On the other end of the scale is the seventyish reading teacher who taught “literacy skills” to “the girls,” but has been away since one of her recruits was killed in one of the jails. “But I’m back!” she asserts with a quietly courageous pride, Weedman’s entire being, with tremulous voice, stooped stature, and blazing eyes, incarnating the indomitable integrity of this determined small force.
The prisoners and the guards are as individual, and as fiercely human, as the volunteers. But they have so much more at stake. Rule #1, an earnest guard tells her matter-of-factly, Weedman segueing from one to the other with the seeming ease of flicking a switch, is “kindness is weakness.” Rule #2? “Know the culture,” which amounts more or less to “watch your back,” illustrated by a nasty cache of sharp objects of all shapes and sizes he’s taken from prisoners — and a tiny bible removed from . . . let’s just say, a place where the sun doesn’t shine.
For Weedman, the sun will shine in an unwelcome way. A properly snotty Glamour magazine editor calls — the lighting on Weedman now turns to an oh-so-fashionable fuchsia — telling her they want to use her story about feeling rejected by everyone in college and having lied to her boyfriend by telling him she’d been raped, her sole intent to gain some sympathy. Of course she realized it was wrong, she tells the editor, but she just felt so crappy she was desperate, and hopes it can be a lesson for others in similar situations, and that the Glamour people can come up with a title they like better than hers.
They do. When the article is published, the undeniably eye-catching title is “I lied about being raped.” Message boards light up, Weedman tells us with a relative calm that can only come from the distance of time (the article was published in July 2005), and she was verbally pilloried by just about everyone from feminists to church ladies to men who take it personally. She, meanwhile, has to attempt not to take it personally, to focus not on herself, but on the women she is there to help. And the pain they’ve suffered — and caused — is so much greater than anything Weedman can even imagine.
Gina, serving time for prostitution, is vociferous, demanding — here again Weedman slips in and out of character so quickly you’re almost convinced you’re seeing two people — and yet without malice: it’s as if she expects to be served. And the innocent Weedman is easy prey, giving her address in a misguided attempt to prove their solidarity (and neatly breaking Rule #1). Verna, an anguished mother whose little girl saw her taken away “and now every time she hears a siren, she thinks they’re coming for her,” is another superb characterization, blubbering tears of heartbreak reflected by Weedman in a face, wide-eyed and elongated, that could have been painted by one of the Old Masters.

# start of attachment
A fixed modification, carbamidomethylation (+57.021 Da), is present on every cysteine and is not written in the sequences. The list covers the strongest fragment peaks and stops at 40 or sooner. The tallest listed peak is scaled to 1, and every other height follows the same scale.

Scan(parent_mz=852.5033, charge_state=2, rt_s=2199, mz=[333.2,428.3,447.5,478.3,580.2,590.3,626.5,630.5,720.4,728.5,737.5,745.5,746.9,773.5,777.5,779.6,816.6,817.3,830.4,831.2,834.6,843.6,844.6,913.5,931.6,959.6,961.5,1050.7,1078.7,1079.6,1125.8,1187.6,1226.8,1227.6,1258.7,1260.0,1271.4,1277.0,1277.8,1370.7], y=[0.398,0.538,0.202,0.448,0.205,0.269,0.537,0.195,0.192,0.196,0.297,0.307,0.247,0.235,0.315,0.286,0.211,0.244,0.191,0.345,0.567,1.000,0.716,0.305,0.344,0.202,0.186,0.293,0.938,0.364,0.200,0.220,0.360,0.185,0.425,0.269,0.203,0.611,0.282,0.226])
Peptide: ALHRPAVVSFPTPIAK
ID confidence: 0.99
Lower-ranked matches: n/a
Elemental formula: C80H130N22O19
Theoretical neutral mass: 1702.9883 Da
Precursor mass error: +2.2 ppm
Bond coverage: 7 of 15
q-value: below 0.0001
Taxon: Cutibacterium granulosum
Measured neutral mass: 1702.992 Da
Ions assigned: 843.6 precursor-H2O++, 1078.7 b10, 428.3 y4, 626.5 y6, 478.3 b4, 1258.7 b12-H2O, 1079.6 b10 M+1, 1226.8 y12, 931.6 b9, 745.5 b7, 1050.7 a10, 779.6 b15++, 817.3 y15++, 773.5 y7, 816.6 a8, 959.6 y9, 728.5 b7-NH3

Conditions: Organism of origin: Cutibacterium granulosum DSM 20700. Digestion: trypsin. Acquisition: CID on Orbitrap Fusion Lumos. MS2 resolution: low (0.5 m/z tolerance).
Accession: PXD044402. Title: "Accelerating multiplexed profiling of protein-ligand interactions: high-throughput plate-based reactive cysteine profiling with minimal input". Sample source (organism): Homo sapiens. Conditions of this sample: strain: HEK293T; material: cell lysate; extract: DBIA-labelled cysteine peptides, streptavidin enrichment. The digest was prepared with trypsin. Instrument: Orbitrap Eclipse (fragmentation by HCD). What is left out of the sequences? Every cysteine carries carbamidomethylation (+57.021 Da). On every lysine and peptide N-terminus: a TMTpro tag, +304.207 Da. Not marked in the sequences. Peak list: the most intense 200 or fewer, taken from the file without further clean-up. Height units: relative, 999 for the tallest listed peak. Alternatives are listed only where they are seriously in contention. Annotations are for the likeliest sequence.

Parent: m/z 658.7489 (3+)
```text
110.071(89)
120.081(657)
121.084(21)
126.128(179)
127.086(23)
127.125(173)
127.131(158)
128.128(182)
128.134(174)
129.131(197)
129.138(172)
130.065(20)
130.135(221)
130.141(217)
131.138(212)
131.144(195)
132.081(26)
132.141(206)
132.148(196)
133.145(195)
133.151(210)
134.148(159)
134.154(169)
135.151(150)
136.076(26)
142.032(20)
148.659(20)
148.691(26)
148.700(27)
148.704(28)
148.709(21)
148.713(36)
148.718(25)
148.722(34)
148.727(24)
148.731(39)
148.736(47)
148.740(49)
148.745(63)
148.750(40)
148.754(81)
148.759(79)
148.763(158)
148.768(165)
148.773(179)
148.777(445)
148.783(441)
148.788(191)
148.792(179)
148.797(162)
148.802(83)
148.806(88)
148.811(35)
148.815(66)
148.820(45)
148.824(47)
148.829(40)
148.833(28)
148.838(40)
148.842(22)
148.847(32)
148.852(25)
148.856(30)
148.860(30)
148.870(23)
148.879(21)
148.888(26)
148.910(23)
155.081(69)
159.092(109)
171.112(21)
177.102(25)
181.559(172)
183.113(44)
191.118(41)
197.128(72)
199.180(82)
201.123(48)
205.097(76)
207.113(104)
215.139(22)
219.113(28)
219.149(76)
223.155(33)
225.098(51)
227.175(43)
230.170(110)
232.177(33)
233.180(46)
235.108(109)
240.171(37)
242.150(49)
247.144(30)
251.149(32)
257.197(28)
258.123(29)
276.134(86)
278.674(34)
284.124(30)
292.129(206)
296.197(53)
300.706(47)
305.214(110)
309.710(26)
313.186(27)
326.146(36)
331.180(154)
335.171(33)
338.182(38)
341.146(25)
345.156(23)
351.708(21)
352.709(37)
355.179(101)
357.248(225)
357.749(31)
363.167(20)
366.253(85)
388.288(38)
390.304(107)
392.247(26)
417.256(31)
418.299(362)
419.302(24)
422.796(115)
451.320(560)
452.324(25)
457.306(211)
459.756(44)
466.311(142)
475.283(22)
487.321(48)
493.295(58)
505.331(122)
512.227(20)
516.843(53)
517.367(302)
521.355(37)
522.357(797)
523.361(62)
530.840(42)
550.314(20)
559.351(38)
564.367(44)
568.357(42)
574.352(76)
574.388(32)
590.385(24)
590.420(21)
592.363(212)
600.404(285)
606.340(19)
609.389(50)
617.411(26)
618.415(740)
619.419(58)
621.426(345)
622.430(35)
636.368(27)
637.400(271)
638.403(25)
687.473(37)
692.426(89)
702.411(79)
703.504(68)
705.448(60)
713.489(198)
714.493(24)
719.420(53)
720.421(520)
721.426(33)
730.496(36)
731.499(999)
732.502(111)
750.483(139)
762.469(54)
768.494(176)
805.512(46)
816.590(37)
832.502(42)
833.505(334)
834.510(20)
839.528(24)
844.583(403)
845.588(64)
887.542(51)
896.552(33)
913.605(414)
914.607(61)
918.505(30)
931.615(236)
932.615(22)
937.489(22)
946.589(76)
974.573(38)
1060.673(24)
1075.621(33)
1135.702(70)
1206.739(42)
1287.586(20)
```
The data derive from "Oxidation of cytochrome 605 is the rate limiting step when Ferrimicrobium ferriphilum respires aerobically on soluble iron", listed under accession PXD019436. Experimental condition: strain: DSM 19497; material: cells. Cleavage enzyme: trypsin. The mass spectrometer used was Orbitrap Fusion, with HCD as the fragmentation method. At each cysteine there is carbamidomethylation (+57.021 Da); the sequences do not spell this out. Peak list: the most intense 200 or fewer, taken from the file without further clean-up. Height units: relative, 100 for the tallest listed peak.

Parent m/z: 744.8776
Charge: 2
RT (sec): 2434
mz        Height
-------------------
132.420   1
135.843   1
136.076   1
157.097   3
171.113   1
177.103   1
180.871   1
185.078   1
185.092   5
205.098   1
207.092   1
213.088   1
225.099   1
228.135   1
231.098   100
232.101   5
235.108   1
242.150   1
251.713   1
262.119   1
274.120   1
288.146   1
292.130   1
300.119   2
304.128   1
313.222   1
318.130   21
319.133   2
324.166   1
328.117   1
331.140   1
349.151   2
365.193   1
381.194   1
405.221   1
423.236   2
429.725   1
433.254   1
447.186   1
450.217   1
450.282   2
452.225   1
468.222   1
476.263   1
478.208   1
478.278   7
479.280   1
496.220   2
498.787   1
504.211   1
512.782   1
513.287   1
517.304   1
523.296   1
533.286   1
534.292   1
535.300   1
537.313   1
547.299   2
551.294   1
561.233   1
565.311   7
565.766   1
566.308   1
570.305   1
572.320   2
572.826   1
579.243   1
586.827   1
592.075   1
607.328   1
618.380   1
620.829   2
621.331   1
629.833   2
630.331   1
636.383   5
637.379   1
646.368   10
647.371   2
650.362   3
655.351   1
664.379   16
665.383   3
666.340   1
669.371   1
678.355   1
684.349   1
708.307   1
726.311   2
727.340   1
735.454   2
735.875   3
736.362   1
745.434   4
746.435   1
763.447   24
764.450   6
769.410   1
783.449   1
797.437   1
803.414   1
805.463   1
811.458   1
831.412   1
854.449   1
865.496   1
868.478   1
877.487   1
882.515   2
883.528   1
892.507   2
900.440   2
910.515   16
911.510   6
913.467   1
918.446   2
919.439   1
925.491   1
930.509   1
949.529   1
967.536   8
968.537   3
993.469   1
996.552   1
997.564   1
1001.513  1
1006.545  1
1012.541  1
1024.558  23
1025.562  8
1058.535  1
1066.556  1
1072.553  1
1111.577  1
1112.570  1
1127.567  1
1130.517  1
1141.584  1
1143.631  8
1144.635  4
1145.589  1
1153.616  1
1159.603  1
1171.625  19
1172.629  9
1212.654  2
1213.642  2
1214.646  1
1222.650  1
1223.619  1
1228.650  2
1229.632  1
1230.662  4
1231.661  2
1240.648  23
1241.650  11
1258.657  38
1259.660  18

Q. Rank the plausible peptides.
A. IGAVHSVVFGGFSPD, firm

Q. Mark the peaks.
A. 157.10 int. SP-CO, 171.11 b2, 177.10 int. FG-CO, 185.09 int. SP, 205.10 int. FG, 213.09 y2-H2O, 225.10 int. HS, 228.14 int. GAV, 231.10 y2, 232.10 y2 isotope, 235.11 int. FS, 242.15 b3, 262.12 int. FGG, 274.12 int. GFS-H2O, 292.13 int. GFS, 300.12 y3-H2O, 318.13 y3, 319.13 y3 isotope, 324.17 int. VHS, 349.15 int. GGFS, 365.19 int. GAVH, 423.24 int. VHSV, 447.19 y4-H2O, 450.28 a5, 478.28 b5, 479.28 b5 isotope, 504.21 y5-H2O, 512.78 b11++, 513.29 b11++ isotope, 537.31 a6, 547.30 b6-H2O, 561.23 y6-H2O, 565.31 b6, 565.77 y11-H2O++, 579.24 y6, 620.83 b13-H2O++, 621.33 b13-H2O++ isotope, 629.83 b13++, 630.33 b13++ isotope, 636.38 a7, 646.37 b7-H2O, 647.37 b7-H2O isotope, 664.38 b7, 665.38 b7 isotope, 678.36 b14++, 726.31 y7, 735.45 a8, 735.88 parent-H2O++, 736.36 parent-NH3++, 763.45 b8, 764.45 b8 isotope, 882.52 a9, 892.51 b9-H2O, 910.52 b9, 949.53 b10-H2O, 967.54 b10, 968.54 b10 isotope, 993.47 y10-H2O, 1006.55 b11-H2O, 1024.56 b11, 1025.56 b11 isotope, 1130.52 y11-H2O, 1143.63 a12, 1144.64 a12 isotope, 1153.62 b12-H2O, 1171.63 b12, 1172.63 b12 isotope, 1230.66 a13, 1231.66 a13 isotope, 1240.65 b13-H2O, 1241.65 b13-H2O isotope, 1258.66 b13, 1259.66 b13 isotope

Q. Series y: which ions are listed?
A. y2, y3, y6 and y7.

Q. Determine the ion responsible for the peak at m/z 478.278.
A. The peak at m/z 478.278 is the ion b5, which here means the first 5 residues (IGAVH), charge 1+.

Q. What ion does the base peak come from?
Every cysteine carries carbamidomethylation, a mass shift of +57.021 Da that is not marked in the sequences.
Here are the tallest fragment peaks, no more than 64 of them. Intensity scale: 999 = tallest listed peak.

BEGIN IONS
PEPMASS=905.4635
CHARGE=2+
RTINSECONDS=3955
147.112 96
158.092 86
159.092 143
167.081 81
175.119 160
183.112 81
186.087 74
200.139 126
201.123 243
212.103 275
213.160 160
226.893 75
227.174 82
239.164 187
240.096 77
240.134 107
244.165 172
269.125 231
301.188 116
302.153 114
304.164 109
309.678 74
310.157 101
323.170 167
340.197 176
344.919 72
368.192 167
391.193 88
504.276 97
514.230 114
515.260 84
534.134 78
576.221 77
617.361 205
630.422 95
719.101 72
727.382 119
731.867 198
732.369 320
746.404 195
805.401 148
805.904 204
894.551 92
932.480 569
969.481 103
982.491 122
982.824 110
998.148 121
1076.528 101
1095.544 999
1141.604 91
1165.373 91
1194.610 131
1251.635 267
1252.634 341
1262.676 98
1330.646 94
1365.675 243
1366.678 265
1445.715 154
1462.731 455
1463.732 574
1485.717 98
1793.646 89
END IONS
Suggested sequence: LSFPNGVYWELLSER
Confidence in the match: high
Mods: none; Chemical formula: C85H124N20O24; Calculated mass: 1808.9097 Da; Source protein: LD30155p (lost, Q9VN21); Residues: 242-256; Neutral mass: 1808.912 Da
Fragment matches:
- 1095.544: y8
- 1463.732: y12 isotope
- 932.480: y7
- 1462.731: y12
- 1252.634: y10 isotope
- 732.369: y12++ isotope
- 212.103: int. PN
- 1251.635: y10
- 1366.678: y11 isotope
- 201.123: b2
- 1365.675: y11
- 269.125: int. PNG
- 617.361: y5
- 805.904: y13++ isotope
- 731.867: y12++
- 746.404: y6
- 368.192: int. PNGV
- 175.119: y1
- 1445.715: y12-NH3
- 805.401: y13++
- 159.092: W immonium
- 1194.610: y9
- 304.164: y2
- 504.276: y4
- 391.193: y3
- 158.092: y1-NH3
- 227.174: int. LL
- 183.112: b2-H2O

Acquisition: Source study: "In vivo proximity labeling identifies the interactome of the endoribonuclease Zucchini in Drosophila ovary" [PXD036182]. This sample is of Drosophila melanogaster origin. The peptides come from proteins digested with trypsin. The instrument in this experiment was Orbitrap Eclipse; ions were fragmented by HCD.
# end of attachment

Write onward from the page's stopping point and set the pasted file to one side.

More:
Weedman herself is a young master of characterization. And while by its nature, the show is serious and at times bleak, it’s also leavened by humor; my favorite character may be the staffer who insists in a loud, slow, grating monotone that grows louder, slower and more penetrating each time Weedman accidentally hits the buzzer: “Get your finger off the buzzer.”
As the show came to an end and the audience applauded and cheered, bringing Weedman out for a second round of applause, she smiled happily and then, with a gesture of her hands that seemed half joking and half serious, encouraged us to give her a standing ovation. I waited for someone to be the first; if I had been there solely as a spectator, I would have, and I have no doubt others would have followed. I have a feeling Weedman minded much less, if at all, than she would have before her prison experience. “Some people think the show is just about bad women, or bad people,” she told The Washington Post, “instead of thinking: ‘There but for the grace of God go I.’ ”
Bust runs thru Dec 18, 2011 at Studio Theatre, 1501 14th St. NW Washington, DC.
Written and performed by Lauren Weedman
Directed by Allison Narver
Produced by Studio Theatre
Reviewed by Leslie Weisman
Running Time: About 2 hours with no intermission